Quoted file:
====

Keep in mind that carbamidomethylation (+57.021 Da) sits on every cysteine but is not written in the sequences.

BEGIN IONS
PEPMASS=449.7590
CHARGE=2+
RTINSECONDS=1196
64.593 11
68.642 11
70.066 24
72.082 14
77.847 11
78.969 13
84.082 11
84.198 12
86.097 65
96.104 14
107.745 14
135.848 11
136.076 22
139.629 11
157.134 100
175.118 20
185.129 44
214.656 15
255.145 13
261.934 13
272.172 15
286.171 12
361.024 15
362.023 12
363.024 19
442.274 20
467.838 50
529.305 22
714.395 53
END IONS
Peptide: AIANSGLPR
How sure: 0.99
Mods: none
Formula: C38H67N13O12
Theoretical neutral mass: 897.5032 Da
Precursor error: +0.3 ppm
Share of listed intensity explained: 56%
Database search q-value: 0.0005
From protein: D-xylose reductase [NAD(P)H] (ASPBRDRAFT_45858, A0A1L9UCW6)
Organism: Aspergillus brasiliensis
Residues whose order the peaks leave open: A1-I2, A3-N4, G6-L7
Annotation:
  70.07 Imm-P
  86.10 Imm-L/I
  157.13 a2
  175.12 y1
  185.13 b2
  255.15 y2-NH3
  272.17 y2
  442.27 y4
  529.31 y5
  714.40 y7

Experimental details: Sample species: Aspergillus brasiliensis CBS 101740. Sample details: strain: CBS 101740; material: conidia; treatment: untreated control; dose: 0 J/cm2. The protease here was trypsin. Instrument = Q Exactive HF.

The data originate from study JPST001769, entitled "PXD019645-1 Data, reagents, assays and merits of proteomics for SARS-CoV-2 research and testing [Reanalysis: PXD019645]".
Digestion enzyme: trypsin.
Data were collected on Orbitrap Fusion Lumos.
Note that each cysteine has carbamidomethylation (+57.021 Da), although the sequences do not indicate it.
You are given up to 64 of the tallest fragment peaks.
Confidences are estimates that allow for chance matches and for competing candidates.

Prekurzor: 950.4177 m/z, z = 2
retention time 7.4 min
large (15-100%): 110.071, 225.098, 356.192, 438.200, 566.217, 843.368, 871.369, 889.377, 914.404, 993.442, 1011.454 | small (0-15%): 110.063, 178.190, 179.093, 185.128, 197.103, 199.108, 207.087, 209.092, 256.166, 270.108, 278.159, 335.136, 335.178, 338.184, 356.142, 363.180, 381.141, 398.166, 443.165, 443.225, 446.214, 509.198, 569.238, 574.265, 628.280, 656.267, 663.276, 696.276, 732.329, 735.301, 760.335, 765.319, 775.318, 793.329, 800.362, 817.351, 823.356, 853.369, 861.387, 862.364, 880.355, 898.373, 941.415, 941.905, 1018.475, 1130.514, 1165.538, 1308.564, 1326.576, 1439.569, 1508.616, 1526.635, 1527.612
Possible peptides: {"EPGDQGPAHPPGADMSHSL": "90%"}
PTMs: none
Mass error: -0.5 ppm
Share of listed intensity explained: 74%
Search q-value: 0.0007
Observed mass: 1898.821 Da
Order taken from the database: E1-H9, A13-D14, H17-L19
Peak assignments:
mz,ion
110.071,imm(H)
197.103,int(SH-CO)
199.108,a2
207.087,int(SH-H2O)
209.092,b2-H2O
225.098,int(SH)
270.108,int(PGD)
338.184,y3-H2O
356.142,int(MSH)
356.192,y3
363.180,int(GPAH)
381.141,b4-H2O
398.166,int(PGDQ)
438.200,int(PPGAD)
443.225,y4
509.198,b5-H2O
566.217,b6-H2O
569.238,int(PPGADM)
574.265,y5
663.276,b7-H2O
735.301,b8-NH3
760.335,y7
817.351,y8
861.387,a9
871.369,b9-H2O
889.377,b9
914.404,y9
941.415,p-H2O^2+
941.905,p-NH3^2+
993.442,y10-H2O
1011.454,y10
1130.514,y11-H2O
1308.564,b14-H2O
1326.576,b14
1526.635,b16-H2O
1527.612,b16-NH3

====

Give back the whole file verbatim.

Keep in mind that carbamidomethylation (+57.021 Da) sits on every cysteine but is not written in the sequences.

BEGIN IONS
PEPMASS=449.7590
CHARGE=2+
RTINSECONDS=1196
64.593 11
68.642 11
70.066 24
72.082 14
77.847 11
78.969 13
84.082 11
84.198 12
86.097 65
96.104 14
107.745 14
135.848 11
136.076 22
139.629 11
157.134 100
175.118 20
185.129 44
214.656 15
255.145 13
261.934 13
272.172 15
286.171 12
361.024 15
362.023 12
363.024 19
442.274 20
467.838 50
529.305 22
714.395 53
END IONS
Peptide: AIANSGLPR
How sure: 0.99
Mods: none
Formula: C38H67N13O12
Theoretical neutral mass: 897.5032 Da
Precursor error: +0.3 ppm
Share of listed intensity explained: 56%
Database search q-value: 0.0005
From protein: D-xylose reductase [NAD(P)H] (ASPBRDRAFT_45858, A0A1L9UCW6)
Organism: Aspergillus brasiliensis
Residues whose order the peaks leave open: A1-I2, A3-N4, G6-L7
Annotation:
  70.07 Imm-P
  86.10 Imm-L/I
  157.13 a2
  175.12 y1
  185.13 b2
  255.15 y2-NH3
  272.17 y2
  442.27 y4
  529.31 y5
  714.40 y7

Experimental details: Sample species: Aspergillus brasiliensis CBS 101740. Sample details: strain: CBS 101740; material: conidia; treatment: untreated control; dose: 0 J/cm2. The protease here was trypsin. Instrument = Q Exactive HF.

The data originate from study JPST001769, entitled "PXD019645-1 Data, reagents, assays and merits of proteomics for SARS-CoV-2 research and testing [Reanalysis: PXD019645]".
Digestion enzyme: trypsin.
Data were collected on Orbitrap Fusion Lumos.
Note that each cysteine has carbamidomethylation (+57.021 Da), although the sequences do not indicate it.
You are given up to 64 of the tallest fragment peaks.
Confidences are estimates that allow for chance matches and for competing candidates.

Prekurzor: 950.4177 m/z, z = 2
retention time 7.4 min
large (15-100%): 110.071, 225.098, 356.192, 438.200, 566.217, 843.368, 871.369, 889.377, 914.404, 993.442, 1011.454 | small (0-15%): 110.063, 178.190, 179.093, 185.128, 197.103, 199.108, 207.087, 209.092, 256.166, 270.108, 278.159, 335.136, 335.178, 338.184, 356.142, 363.180, 381.141, 398.166, 443.165, 443.225, 446.214, 509.198, 569.238, 574.265, 628.280, 656.267, 663.276, 696.276, 732.329, 735.301, 760.335, 765.319, 775.318, 793.329, 800.362, 817.351, 823.356, 853.369, 861.387, 862.364, 880.355, 898.373, 941.415, 941.905, 1018.475, 1130.514, 1165.538, 1308.564, 1326.576, 1439.569, 1508.616, 1526.635, 1527.612
Possible peptides: {"EPGDQGPAHPPGADMSHSL": "90%"}
PTMs: none
Mass error: -0.5 ppm
Share of listed intensity explained: 74%
Search q-value: 0.0007
Observed mass: 1898.821 Da
Order taken from the database: E1-H9, A13-D14, H17-L19
Peak assignments:
mz,ion
110.071,imm(H)
197.103,int(SH-CO)
199.108,a2
207.087,int(SH-H2O)
209.092,b2-H2O
225.098,int(SH)
270.108,int(PGD)
338.184,y3-H2O
356.142,int(MSH)
356.192,y3
363.180,int(GPAH)
381.141,b4-H2O
398.166,int(PGDQ)
438.200,int(PPGAD)
443.225,y4
509.198,b5-H2O
566.217,b6-H2O
569.238,int(PPGADM)
574.265,y5
663.276,b7-H2O
735.301,b8-NH3
760.335,y7
817.351,y8
861.387,a9
871.369,b9-H2O
889.377,b9
914.404,y9
941.415,p-H2O^2+
941.905,p-NH3^2+
993.442,y10-H2O
1011.454,y10
1130.514,y11-H2O
1308.564,b14-H2O
1326.576,b14
1526.635,b16-H2O
1527.612,b16-NH3